The New York Times
Accidental Genius: How John Cassavetes Invented the American Independent Filmby Marshall Fine
In the world of independent filmmaking, John Cassavetes became the prototypical outsider fighting the system for much of his career. A major star of live television and a serious actor, he stumbled into making his first film, Shadows, and created a template for working outside the Hollywood system that would produce some of the most piercing and human films/em>… See more details below
In the world of independent filmmaking, John Cassavetes became the prototypical outsider fighting the system for much of his career. A major star of live television and a serious actor, he stumbled into making his first film, Shadows, and created a template for working outside the Hollywood system that would produce some of the most piercing and human films of the last thirty years including A Women Under the Influence and Husbands.
Film critic Marshall Fine has been hailed by the New York Times for this "first full life of Cassavetes." The Minneapolis Star Tribune said, "Accidental Genius is as thoroughly researched as an academic study but reads like a pop biography minus the fawning." Fine reveals the passion and singularity that characterized Cassavetes and his lasting influence on filmmaking.
The New York Times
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Biographer Marshall Fine (Harvey Keitel and The Life and Times of Sam Peckinpah) introduces us to John Cassavetes by describing a 1954 night on a deserted New York street when the actor frightened away four thugs by 'pretending to be a madman having a full-blown psychotic episode.' From this incident we learn as many would later discover that Cassavetes was someone who enjoyed turning things around, he loved spontaneity. Later he would become known as a gifted actor, an innovative director, the man whom many consider to be the father of independent films. Although she declined to be interviewed, responding as she always did that John did not want a biography, Cassavetes' widow, Gina Rowlands, did give Fine her approval and access to many of the actor's close friends and associates. Thus, we are rewarded with an intimate portrait of this enigmatic individual who so changed the way we view and think of movies today. After success as a star in 1950s television, Cassavetes began his highly acclaimed motion work work and made his first film, Shadows (1959). It was while he was serving as director of an acting workshop that he came up with a blueprint for films other than the ones made inside the then accepted system. In order to do this he tackled subjects other film makers wouldn't touch - race relations in America, marital relationships. Faces, which many consider to be one of his finest works, received three Academy Award nominations, one of which was for best screenplay by Cassavetes. Later, Woman Under The Influence garnered an Oscar nomination for Gina Rowlands as best actress in a leading role and Cassavetes was nominated Best Director. Those were not his only accolades - as an actor he won an Oscar nomination as best supporting actor for The Dirty Dozen. Much of the richness in this extensive bio is found in the recollections of Cassavetes' close friends, such as Peter Falk and Ben Gazarra. Accidental Genius is a fascinating account of a dynamic and driven man who said, 'It is not so important that people like your films. It's only important that you make something you like.' Highly recommended. - Gail Cooke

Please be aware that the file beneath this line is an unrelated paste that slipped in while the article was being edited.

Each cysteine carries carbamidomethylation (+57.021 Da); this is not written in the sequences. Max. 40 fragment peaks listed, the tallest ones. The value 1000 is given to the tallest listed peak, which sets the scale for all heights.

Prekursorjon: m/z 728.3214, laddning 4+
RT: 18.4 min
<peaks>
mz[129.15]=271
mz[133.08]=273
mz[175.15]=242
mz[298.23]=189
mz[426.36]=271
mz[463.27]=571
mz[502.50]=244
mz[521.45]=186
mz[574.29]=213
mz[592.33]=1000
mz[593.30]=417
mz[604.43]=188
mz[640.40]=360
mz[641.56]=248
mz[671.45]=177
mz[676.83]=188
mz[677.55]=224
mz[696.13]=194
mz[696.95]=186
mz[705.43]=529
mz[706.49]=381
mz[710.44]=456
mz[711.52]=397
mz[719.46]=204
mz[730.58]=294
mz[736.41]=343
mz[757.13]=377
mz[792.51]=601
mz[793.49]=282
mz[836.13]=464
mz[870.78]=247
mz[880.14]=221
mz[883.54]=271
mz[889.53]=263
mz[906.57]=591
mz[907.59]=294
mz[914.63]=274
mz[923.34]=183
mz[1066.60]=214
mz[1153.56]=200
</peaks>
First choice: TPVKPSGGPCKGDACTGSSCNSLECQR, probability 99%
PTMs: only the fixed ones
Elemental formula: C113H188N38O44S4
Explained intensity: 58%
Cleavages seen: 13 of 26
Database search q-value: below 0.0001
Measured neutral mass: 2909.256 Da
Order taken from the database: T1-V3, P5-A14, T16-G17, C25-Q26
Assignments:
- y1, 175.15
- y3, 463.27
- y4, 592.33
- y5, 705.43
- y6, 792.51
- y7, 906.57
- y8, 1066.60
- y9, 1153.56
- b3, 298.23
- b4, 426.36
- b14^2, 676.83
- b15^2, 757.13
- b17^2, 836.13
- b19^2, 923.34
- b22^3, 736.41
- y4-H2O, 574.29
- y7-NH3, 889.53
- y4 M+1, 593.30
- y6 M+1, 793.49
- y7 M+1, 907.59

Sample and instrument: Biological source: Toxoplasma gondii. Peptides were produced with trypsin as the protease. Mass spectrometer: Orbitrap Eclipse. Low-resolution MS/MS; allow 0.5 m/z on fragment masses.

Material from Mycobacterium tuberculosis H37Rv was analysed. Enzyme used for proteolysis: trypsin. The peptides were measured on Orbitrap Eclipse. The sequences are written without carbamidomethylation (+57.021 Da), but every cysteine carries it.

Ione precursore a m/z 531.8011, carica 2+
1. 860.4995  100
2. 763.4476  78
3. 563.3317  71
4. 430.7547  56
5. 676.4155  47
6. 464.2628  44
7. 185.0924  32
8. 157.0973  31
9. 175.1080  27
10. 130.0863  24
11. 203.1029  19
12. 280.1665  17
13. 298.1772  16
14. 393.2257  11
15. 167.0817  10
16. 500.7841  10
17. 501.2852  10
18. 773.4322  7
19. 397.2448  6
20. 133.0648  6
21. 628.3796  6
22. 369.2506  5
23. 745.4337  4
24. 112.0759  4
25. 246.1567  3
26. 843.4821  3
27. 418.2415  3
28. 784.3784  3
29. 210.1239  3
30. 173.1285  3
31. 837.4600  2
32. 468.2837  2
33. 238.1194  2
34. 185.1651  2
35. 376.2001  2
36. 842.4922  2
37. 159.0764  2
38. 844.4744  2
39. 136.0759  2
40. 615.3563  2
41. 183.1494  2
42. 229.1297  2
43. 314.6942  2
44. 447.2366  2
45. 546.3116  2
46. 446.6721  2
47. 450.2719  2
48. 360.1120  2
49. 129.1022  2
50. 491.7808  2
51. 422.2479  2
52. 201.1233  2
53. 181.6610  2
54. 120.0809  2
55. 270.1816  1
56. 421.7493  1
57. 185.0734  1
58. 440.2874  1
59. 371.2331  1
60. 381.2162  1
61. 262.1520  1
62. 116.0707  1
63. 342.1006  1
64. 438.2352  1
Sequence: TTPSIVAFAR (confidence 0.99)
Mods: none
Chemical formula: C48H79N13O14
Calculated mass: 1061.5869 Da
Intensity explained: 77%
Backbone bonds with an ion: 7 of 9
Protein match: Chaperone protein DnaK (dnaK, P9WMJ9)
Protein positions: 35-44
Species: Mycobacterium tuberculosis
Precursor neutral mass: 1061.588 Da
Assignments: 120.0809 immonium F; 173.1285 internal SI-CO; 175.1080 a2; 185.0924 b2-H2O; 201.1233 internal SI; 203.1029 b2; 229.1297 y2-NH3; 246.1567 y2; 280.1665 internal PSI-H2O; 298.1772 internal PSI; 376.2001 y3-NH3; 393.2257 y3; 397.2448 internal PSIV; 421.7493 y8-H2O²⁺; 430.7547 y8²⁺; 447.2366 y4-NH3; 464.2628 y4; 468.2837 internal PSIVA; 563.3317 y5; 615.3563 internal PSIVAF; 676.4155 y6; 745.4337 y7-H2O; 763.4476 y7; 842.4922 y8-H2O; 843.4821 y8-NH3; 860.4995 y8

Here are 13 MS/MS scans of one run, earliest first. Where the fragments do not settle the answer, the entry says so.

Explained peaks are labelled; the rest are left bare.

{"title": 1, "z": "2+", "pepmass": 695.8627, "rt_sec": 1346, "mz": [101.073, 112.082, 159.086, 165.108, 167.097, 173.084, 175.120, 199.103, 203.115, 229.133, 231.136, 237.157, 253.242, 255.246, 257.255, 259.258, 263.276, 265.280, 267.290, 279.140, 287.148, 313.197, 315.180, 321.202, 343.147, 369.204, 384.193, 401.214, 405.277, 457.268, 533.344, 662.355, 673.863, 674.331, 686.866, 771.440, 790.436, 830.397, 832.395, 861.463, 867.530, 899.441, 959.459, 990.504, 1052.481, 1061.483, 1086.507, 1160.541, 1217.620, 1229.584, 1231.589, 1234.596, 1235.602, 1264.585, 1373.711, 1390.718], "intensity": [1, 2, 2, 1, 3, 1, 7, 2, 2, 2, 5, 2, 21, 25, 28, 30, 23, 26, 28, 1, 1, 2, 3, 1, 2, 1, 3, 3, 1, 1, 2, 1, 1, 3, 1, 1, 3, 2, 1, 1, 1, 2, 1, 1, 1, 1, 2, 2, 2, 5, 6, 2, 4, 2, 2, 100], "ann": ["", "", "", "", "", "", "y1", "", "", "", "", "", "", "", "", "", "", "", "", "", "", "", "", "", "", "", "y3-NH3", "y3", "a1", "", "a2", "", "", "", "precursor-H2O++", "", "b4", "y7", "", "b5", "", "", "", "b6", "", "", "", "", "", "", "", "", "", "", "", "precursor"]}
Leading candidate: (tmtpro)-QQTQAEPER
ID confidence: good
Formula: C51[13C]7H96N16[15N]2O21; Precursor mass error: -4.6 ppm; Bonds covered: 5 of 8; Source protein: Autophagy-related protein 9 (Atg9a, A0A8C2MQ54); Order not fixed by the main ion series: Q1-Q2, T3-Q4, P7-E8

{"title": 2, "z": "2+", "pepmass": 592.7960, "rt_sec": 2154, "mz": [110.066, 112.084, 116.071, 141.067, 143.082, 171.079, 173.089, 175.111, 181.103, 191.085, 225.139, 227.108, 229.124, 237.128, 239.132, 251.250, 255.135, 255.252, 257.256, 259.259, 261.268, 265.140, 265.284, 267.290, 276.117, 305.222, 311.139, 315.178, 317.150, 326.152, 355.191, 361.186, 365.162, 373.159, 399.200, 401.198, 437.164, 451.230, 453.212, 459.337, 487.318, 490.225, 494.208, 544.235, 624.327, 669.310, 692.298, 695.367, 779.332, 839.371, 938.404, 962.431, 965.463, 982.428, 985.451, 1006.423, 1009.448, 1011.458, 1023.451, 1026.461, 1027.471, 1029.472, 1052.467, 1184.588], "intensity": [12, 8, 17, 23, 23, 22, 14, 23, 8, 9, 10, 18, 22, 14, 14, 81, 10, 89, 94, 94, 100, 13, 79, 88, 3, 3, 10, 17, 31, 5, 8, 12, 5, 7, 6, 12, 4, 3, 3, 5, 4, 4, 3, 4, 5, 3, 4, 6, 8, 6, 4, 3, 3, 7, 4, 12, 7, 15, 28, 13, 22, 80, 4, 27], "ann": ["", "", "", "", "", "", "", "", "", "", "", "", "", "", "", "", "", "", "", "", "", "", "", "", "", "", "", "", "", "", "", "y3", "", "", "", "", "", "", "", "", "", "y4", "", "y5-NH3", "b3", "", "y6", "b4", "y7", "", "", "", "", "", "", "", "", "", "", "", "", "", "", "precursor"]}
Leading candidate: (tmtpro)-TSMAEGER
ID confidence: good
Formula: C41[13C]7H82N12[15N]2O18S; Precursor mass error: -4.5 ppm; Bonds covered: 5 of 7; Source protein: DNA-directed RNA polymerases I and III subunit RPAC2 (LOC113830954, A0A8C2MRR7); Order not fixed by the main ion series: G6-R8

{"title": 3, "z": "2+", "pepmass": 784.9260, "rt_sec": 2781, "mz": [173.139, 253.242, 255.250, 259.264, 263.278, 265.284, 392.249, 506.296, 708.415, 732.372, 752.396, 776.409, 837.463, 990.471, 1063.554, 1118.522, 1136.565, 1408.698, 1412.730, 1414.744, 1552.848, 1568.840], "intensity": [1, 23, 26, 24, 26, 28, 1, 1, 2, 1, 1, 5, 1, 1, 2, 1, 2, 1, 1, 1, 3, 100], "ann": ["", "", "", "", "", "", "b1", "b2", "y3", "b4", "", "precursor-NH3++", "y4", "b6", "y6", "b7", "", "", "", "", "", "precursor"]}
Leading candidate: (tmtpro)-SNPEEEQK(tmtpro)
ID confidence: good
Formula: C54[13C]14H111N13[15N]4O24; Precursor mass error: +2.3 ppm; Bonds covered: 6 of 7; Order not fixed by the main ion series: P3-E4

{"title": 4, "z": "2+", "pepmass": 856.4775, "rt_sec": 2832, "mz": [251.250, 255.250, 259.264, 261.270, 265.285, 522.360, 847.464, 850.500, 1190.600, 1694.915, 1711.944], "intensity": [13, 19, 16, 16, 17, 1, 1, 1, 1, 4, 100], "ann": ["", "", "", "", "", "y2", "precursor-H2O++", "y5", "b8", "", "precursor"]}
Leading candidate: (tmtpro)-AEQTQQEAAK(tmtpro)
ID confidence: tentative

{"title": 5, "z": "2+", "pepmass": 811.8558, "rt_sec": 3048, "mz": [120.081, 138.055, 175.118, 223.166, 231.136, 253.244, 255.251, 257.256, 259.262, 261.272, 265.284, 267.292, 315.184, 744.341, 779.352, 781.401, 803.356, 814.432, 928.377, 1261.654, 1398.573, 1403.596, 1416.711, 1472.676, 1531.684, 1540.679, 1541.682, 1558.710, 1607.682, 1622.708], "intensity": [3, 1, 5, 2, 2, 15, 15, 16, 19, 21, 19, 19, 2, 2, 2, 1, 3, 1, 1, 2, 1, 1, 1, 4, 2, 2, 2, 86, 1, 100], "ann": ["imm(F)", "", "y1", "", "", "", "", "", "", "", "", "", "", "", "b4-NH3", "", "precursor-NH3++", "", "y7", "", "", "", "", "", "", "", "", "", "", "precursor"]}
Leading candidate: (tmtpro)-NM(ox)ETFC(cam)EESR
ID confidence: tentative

This book is strange. John Cassavetes was one of the most eccentric, outrageous, iconoclastic filmmakers and artists who ever lived, but he comes off here as almost boring. Marshall Fine tames the wild beast, mellows the barbaric yawp, cools the fever of his life and work. The craziness is absent. The demons are missing. The angel-headed hipster wisdom is gone. The manic dance has become a walk in the park. If you want to get closer to the wild man who made the movies, I'd recommend Ray Carney's Cassavetes on Cassavetes book or Carney's web site on the filmmaker, both of which contain most or all of the information about Cassavetes' life that is presented here as if Fine had discovered it, but which also communicate a feel of the man, a sense of what it was like to be around him, in a way that Fine doesn't. Carney's headnotes list the events and happenings in Cassavetes' life and his quotations capture the spirit of the artist in a way Fine never does. (Three fourths of Fine's biography seems to be just a light re-writing of Carney's headnotes anyway.) We are still waiting for the real biography that dares to take the gloves off and go beyond Entertainment Tonight notions of artistic creation.